Rhode Island’s law, which goes into effect in 2014, will not only provide most workers with up to four weeks off with about two-thirds of their salaries (up to $752 a week), it will protect employees from being fired and losing their health insurance while they’re out.

Under Obamacare, Millions Will Die

Barack Obama may be trying to kill this woman's son.

I have questions. For instance, are Charles and David Koch actually aliens from the planet Fnerzblax 6, come here to feast on the entrails of Earth humans to give them strength for their coming war with the barbarians of Fnerzblax 4? We really don't know, and that's what has me so concerned.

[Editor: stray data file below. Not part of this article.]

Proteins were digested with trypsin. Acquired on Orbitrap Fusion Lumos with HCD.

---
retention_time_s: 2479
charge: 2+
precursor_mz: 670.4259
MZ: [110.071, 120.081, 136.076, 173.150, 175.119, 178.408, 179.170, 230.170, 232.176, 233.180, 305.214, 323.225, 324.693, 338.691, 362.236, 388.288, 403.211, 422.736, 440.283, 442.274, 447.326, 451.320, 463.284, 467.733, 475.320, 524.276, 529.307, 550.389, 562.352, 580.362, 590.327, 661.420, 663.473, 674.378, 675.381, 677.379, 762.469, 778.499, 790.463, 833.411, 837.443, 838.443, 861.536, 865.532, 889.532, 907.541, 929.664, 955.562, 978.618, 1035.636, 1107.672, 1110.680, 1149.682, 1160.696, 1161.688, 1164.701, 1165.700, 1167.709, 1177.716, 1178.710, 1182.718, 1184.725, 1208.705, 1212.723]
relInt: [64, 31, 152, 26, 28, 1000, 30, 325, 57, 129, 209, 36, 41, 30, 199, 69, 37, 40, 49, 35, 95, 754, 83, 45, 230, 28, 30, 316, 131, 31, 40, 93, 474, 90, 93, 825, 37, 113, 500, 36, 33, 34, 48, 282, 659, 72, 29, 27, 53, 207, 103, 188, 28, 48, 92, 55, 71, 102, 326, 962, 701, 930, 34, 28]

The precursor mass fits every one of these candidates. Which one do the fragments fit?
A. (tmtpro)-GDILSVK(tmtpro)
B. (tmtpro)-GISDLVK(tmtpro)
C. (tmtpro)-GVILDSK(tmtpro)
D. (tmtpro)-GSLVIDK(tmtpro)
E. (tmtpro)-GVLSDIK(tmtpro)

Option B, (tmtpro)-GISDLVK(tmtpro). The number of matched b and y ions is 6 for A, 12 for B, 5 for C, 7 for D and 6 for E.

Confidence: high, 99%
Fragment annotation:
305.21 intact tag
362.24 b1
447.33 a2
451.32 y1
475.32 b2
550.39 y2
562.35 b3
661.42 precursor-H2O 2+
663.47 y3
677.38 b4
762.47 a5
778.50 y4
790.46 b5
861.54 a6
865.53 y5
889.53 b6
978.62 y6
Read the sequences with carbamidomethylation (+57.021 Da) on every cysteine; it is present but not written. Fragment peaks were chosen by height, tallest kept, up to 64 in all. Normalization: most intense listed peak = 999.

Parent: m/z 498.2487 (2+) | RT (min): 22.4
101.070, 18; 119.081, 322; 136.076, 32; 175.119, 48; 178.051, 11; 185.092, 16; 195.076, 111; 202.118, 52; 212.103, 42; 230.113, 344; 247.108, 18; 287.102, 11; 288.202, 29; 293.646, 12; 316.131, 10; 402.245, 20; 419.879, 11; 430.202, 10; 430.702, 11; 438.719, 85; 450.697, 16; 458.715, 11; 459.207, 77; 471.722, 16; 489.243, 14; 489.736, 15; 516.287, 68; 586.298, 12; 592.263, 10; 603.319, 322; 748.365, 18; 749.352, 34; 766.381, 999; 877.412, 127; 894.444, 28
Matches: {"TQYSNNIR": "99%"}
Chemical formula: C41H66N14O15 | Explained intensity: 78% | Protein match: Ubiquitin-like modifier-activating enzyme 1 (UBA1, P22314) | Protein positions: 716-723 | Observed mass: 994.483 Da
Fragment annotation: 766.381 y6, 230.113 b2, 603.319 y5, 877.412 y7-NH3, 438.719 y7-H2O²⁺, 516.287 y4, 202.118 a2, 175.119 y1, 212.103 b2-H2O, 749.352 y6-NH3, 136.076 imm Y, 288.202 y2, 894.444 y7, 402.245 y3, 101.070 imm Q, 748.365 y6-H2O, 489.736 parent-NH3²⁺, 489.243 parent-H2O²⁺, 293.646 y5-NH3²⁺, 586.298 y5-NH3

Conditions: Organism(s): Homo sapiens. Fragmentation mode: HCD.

I ask because Americans for Prosperity, the group through which the Kochs channel much of their political activism, is initiating a new television campaign to get people afraid of and angry about Obamacare, and this seems to be the method of the campaign. The first ad, called "Questions," asks whether Obamacare is going to take money from a worried-looking young mother and deprive her sick child of the care he needs to survive. Not that it would actually do these things, but hey, she's just asking:

The Part-Timer Problem

The Obama Administration’s decision to delay for a year the penalty that employers (in firms of 50 or more employees) must pay if they don’t provide health insurance to their workers shines a light on a problem that may be even more profound than getting health coverage for every American: that is, the decline of the American job.